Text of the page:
Online Astronomy eText: Appendices
The Messier Catalog: Open Star Clusters
(also see Charles Messier's Catalog: Nebulae / Globular Clusters / Galaxies)
Page last updated Mar 8, 2014

Quick Links:
M6, M7, M11, M16, M18, M21, M23, M24, M25, M26, M29, M34, M35, M36, M37, M38,
M39, M40, M41, M44, M45, M46, M47, M48, M50, M52, M67, M73, M93, M103

M6 (=
NGC 6405) -- The Butterfly Cluster
Discovered (before 1654) by Giovanni Hodierna
Recorded (1764) by Messier as M6
A 4th-magnitude open cluster in Scorpius (RA 17 40 20, Dec -32 15 30)
Click on the image (below) or the NGC link (above) for more information
(Credit: AURA, NOAO, NSF, apod990106)


M7 (=
NGC 6475)
Discovered (~138) by Ptolemy (Recorded by Messier in 1764)
A 3rd-magnitude open cluster in Scorpius (RA 17 53 50, Dec -34 47 36)
Click on the image (below) or the NGC link (above) for more information
(Credit: N.A.Sharp, REU program/AURA/NSF/NOAO)


M11 (=
NGC 6705) -- The Wild Duck Cluster
Discovered (1618) by Gottfried Kirch (Recorded by Messier in 1764)
A 6th-magnitude open cluster in Scutum (RA 18 51 05, Dec -06 16 12)
Click on the image (below) or the NGC link (above) for more information

     Approximately 5000 light-years distant, M11 is one of the richest and most compact open clusters, with nearly 3000 stars concentrated in a region only twenty light-years across, many of which are upper Main Sequence blue giants, or more highly evolved yellow and red giants. As a result, an observer in the center of the cluster would see several hundred first magnitude stars scattered around the sky. Given the presence of Main Sequence stars up to spectral class B8, the age of the cluster is estimated at 250 million years, or only about 5% the age of our solar system.
     As is the case with many of the objects in Messier's catalog, M11 was first noticed (as a fuzzy patch in the sky) nearly a century earlier, in this case by German astronomer Gottfried Kirch, in 1681. William Derham was probably the first to see that it consisted of a cloud of faint stars, in 1733. Messier added it to his catalog in 1764. (Jean-Charles Cuillandre (CFHT), Hawaiian Starlight, CFHT, apod0301220; Copyright CFHT)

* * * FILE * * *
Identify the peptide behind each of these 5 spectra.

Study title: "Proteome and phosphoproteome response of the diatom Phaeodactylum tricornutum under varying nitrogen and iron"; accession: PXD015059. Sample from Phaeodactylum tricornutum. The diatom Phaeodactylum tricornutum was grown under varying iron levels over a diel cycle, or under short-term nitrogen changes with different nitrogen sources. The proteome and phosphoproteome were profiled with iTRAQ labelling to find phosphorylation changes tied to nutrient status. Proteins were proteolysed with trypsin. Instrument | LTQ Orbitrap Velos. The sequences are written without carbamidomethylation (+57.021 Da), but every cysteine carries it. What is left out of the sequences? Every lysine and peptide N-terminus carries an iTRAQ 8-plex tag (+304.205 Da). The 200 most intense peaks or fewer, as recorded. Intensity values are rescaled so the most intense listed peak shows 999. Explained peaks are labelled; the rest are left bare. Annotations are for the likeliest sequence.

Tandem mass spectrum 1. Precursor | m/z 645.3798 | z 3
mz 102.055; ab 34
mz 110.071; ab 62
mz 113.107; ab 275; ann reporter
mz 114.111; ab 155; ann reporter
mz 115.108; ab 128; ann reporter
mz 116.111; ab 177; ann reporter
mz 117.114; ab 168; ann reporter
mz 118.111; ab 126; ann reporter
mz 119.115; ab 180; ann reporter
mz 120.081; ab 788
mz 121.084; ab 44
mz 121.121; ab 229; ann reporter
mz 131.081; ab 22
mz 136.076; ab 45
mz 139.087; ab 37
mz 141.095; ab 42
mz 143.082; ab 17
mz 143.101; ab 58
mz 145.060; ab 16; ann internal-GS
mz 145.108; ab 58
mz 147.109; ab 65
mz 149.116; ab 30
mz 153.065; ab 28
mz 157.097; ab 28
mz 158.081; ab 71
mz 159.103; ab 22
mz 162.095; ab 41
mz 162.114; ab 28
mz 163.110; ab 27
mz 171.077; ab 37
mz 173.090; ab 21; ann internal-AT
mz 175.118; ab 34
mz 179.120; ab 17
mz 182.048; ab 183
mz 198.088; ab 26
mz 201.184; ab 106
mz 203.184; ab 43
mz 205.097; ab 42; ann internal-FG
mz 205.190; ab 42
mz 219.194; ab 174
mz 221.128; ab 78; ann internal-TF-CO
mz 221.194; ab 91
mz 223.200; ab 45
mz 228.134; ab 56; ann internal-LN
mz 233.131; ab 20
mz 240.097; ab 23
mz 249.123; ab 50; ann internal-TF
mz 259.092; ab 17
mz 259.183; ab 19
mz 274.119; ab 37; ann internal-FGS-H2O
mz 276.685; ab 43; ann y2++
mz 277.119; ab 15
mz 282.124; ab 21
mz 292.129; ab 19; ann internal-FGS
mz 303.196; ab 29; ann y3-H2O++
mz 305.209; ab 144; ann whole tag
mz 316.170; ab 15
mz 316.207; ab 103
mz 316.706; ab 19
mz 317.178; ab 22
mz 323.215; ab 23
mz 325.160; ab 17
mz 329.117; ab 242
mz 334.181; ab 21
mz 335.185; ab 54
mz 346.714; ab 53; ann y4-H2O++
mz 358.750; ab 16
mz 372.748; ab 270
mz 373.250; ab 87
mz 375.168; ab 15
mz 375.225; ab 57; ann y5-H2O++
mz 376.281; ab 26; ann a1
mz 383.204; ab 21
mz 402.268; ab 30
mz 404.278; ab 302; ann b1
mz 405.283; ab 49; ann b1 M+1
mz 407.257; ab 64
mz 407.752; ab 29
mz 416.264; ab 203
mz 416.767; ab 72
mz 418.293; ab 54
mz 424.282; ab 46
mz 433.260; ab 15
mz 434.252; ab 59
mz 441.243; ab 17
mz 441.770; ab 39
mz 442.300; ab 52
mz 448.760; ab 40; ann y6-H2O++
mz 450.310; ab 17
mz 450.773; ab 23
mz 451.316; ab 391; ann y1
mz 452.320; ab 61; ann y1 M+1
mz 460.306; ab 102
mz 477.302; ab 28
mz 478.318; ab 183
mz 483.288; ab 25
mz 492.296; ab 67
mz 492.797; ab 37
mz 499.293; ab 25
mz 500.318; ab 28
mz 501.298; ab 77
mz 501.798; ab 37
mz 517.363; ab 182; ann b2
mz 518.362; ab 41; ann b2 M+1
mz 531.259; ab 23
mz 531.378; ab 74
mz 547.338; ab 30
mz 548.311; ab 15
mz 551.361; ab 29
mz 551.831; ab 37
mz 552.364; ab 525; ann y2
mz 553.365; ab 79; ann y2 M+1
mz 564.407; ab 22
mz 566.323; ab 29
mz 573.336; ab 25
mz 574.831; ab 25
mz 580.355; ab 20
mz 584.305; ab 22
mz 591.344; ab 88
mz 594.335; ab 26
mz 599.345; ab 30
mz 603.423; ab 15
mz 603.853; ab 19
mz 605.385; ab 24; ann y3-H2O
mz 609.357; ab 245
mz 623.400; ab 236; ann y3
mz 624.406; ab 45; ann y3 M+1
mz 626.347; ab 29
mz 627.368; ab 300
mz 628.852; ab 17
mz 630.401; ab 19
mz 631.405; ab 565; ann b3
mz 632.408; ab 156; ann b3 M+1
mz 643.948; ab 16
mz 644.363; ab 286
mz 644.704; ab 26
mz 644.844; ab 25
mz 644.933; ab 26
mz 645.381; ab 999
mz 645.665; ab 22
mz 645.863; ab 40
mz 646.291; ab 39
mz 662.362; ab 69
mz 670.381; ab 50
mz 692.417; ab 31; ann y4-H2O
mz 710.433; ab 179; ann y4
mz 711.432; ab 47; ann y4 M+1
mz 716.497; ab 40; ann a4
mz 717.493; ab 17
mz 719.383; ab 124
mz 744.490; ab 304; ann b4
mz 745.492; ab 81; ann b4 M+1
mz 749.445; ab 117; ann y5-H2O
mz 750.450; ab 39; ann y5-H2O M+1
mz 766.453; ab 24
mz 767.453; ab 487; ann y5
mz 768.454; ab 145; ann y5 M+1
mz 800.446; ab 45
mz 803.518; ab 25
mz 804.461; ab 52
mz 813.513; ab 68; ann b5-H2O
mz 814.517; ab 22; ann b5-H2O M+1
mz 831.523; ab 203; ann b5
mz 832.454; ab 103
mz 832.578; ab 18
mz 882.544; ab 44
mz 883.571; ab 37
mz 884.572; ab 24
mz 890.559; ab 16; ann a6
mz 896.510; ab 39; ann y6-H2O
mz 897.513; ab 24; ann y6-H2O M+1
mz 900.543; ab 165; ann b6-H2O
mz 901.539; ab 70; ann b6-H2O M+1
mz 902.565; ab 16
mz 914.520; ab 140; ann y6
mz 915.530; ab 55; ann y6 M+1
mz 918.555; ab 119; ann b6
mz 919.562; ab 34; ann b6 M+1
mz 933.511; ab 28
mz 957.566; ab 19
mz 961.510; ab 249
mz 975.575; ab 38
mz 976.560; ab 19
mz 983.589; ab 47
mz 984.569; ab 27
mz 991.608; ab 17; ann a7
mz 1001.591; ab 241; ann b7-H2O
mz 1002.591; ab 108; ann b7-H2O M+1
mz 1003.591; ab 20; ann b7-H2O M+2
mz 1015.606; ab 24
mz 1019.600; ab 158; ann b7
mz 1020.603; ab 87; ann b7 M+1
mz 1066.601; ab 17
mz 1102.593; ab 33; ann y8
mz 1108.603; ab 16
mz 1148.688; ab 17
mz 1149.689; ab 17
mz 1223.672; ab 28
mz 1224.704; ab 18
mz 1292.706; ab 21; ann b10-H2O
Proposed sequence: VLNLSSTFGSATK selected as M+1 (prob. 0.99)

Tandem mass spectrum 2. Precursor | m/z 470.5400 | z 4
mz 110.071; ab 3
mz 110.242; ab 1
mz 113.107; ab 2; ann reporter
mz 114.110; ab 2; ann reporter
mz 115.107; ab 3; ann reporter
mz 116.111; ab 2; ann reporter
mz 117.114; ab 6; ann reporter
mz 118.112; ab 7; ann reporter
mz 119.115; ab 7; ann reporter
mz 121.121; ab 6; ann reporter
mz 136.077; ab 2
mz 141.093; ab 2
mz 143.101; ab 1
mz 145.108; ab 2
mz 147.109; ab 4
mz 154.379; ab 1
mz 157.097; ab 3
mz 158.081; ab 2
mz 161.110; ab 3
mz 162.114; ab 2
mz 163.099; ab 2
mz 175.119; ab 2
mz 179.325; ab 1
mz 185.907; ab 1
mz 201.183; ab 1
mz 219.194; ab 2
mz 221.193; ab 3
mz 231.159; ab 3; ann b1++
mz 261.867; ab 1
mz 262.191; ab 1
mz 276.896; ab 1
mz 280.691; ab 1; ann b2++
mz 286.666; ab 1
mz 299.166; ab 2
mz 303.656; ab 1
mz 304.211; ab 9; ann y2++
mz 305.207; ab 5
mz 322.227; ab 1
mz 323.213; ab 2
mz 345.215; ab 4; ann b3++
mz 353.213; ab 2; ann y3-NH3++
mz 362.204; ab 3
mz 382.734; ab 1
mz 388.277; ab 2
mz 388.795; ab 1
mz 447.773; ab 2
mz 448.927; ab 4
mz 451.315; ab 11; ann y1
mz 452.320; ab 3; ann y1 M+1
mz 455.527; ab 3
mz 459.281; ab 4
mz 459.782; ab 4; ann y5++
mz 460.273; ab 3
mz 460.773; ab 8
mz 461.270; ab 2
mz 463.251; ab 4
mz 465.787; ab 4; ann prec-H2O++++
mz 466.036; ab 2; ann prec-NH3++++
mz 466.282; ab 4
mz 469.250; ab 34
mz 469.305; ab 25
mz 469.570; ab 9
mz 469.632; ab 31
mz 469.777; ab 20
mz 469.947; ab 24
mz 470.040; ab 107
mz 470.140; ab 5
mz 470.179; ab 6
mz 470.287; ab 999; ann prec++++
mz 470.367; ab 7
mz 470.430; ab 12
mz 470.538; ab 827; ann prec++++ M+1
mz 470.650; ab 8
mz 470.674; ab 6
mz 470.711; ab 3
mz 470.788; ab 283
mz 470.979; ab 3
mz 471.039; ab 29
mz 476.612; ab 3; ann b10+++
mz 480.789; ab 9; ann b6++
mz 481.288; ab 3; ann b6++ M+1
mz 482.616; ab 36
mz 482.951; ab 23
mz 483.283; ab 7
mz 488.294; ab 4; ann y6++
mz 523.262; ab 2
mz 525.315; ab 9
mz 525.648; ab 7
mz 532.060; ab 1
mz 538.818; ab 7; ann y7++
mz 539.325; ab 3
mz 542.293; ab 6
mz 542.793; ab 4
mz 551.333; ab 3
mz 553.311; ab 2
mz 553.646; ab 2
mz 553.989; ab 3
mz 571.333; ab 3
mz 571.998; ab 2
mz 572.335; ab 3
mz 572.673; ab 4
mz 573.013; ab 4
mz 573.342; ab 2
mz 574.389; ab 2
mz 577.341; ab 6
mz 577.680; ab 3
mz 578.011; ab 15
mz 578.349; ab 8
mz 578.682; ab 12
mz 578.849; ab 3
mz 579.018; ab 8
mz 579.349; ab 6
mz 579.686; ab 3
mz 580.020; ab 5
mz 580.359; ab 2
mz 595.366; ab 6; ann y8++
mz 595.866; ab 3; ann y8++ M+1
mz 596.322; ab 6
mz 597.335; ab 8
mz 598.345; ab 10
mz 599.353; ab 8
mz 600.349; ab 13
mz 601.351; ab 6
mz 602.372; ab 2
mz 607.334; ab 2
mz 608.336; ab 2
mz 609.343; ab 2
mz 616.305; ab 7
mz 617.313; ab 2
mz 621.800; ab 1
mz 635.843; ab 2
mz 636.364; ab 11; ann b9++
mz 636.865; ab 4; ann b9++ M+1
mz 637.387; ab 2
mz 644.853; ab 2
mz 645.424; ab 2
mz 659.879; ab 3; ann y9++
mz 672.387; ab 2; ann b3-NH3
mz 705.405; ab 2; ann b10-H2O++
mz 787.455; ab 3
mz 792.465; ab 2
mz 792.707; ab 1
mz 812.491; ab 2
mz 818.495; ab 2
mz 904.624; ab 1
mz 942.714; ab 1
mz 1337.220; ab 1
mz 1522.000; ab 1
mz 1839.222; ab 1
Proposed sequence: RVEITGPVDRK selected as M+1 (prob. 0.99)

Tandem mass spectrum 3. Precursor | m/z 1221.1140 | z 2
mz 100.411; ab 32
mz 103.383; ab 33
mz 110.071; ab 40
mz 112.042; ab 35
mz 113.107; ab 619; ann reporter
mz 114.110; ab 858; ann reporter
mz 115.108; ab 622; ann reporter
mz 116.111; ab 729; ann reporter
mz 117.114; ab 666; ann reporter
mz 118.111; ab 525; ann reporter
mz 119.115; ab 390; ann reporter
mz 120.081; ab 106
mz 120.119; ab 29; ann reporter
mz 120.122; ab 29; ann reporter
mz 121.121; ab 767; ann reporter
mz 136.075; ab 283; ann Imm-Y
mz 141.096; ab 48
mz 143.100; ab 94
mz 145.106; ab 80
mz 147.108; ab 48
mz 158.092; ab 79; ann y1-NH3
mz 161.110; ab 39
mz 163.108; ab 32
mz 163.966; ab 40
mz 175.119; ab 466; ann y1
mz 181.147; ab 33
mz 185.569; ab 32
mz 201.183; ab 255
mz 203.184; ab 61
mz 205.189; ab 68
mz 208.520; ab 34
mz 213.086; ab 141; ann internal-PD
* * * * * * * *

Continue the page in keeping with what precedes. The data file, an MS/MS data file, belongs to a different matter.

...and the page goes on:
M16 (=
NGC 6611)
Discovered (1745-46) by Philippe de Chéseaux (Recorded by Messier in 1764)
A 6th-magnitude open cluster in Serpens Cauda (RA 18 18 48, Dec -13 48 26)
Associated with the Eagle Nebula (IC 4703), and usually erroneously stated as being that nebula
Click on the image (below) or the NGC link (above) for more information

     A nearly true-color image of the region near M16, in the Eagle Nebula (which see, for more pictures of the region). True-color, in this case, means the color that the gas, dust and stars in the region would appear to have, if they were bright enough to display color; in reality, only the stars are bright enough to display any color, and the glowing clouds of gas would appear to be gray or grayish-green (green being the color to which our eyes are most sensitive).
     When first discovered, M16 was described only as the cluster of bright stars shown at upper right, but it is now usually considered to include the clouds of gas and dust from which the cluster recently formed, and within which new stars are still forming. The existing cluster is about 15 light-years across, and about six to seven thousand light-years distant. The hottest (spectral type O6), brightest stars in the cluster are around ten thousand times brighter than the Sun, and must be among the youngest stars known -- certainly, less than a million years old -- but the oldest cluster members are thought to be five or six million years old. Despite their relative youth, some of the brighter stars have already died, and a supernova shock wave sweeping through the region probably destroyed the Pillars about a thousand years after the light we now see left the nebula; so a thousand years hence, our descendants may see that event. (T.A.Rector (NRAO/AUI/NSF and NOAO/AURA/NSF) and B.A.Wolpa (AURA/NSF/NOAO)



M18 (=
NGC 6613)
Discovered (1764) by Charles Messier
A 7th-magnitude open cluster in Sagittarius (RA 18 19 58, Dec -17 06 06)
Click on the image (below) or the NGC link (above) for more information

     M18 is a loose collection of about 20 stars, spread over a region about 15 to 20 light-years in diameter, four to six thousand light-years from the Sun. Its hottest, brightest members are of the relatively 'early' spectral type B3, which means it is probably about 30 million years old. (Image Credit: Hillary Mathis, REU program, AURA, NSF, NOAO)



M21 (=
NGC 6531)
Discovered (1764) by Charles Messier
A 6th-magnitude open cluster in Sagittarius (RA 18 04 13, Dec -22 30 00)
Click on the image (below) or the NGC link (above) for more information

     M21 is a tightly compacted cluster of about 60 stars. Most of the stars in the cluster are relatively faint, but there is a central concentration of B-type giants. The true brightness of these giants is uncertain, and as a result, the distance of the cluster is very uncertain, with estimates ranging from just over 2000 light-years to more than 4000 light-years. The lifetimes of such blue giants are only about 1/1000th of the age of the Solar System, so the cluster must have been formed no more than 4 to 5 million years ago. (Image Credit: REU Program, AURA, NSF, NOAO)